Rush-hour traffic dropped dramatically with the onset of the coronavirus, and the decline has been particularly evident in the MnPass lanes, where the number of trips taken each day by solo drivers who pay a toll has dropped by 86%.

Before COVID-19, motorists who a paid a toll to use the lanes on Interstate 394, Interstate 35E and Interstate 35W made about 12,300 trips a day. Since schools closed and many employees started working at home after Gov. Tim Walz issued a stay-at-home order in mid-March, the daily average has fallen to just over 1,700 trips, according to a recent report from the Minnesota Department of Transportation.

Counts show toll-paying drivers made about 62,000 trips in MnPass lanes the last week of February. By the middle of June, the weekly number was fewer than 15,000. The numbers do not count carpoolers, buses and motorcyclists who can use the lanes for free.

“With very little congestion, there is very little demand to use them,” said Brad Larsen, MnPass policy and planning program director.

Carolyn Marinan, chief public relations officer for Hennepin County, has saved between $20 and $40 a month in tolls since mid-March when she started working at home and stopped using the I-394 MnPass lane. That’s money in her pocket, but it has left a hole in the MnPass budget.

The agency typically collects about $432,000 a month in tolls. But since COVID-19 hit, revenue is down 97% to $14,800 a month, according to the report. The money is used to pay for capital improvements and cover the cost to operate the lanes. Any money left over is used for transit and other highway projects, Larsen said.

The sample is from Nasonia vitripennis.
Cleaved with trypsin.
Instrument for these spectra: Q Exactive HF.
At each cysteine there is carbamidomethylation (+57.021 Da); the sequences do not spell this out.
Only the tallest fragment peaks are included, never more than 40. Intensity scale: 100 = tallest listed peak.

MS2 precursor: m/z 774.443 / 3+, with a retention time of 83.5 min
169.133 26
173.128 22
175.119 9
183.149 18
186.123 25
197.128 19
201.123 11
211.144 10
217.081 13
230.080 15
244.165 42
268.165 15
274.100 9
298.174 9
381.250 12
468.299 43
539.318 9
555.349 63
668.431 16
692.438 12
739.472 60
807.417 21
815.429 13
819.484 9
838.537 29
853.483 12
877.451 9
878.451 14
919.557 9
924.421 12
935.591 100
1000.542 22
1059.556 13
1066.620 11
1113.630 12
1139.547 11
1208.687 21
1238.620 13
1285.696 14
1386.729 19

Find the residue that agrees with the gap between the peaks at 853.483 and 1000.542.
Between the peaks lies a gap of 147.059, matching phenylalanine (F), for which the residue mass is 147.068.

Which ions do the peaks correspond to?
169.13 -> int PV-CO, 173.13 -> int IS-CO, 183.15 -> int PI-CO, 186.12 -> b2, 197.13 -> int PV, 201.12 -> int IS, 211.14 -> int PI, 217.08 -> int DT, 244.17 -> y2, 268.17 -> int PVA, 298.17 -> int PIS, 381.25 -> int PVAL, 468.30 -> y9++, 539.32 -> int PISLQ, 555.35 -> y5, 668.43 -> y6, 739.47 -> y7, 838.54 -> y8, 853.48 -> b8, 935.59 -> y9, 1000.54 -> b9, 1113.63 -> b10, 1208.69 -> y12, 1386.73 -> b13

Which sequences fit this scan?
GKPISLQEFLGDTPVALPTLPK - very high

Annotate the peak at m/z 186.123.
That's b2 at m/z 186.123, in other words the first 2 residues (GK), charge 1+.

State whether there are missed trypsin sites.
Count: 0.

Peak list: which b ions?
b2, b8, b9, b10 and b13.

Drivers are not rushing to close their MnPass accounts, even if they’re not using the lanes right now. MnDOT says 273 people closed accounts during March, April and May. Another 227 have opened accounts. Others, like Marinan, are holding onto theirs for when they return to work.

MnPass lanes are in effect from 6 to 10 a.m. and from 3 to 7 p.m. weekdays, and MnDOT has no immediate plans to change that, Larsen said.

“At some point, congestion will return and we will need to use those lanes again,” Larsen said. “Nobody has a crystal ball as to how long that will take.”

The wide-open lanes have been too tempting for some motorists, said Lt. Gordon Shank of the Minnesota State Patrol. From March through June, troopers have issued 681 citations and 351 warnings to drivers illegally using the lanes.

“Troopers are enforcing MnPass violations and other traffic laws,” he said.

An odd place for a stop sign

Drive reader Louise Nemmers wonders why there is a stop sign on northbound Ayd Mill Road before it connects with Selby Avenue in St. Paul. She also wonders why it’s accompanied by a sign that reads “Opposing Traffic Does Not Stop” when there isn’t a cross street at that location.

Drivers coming south on Ayd Mill Road are allowed to make a U-turn there so they can access businesses, said Lisa Hiebert of the city’s public works department. “They have the right of way.”

It will be removed in August when the city starts reconfiguring the nearby intersection at Ashland Avenue. Plans call for new left-turn lanes to allow drivers to turn left from Ashland onto Ayd Mill and to allow southbound drivers to turn around there.

Follow news about traffic and commuting at The Drive on Got traffic or transportation questions, or story ideas? E-mail, tweet @stribdrive or call Tim Harlow at 612-673-7768.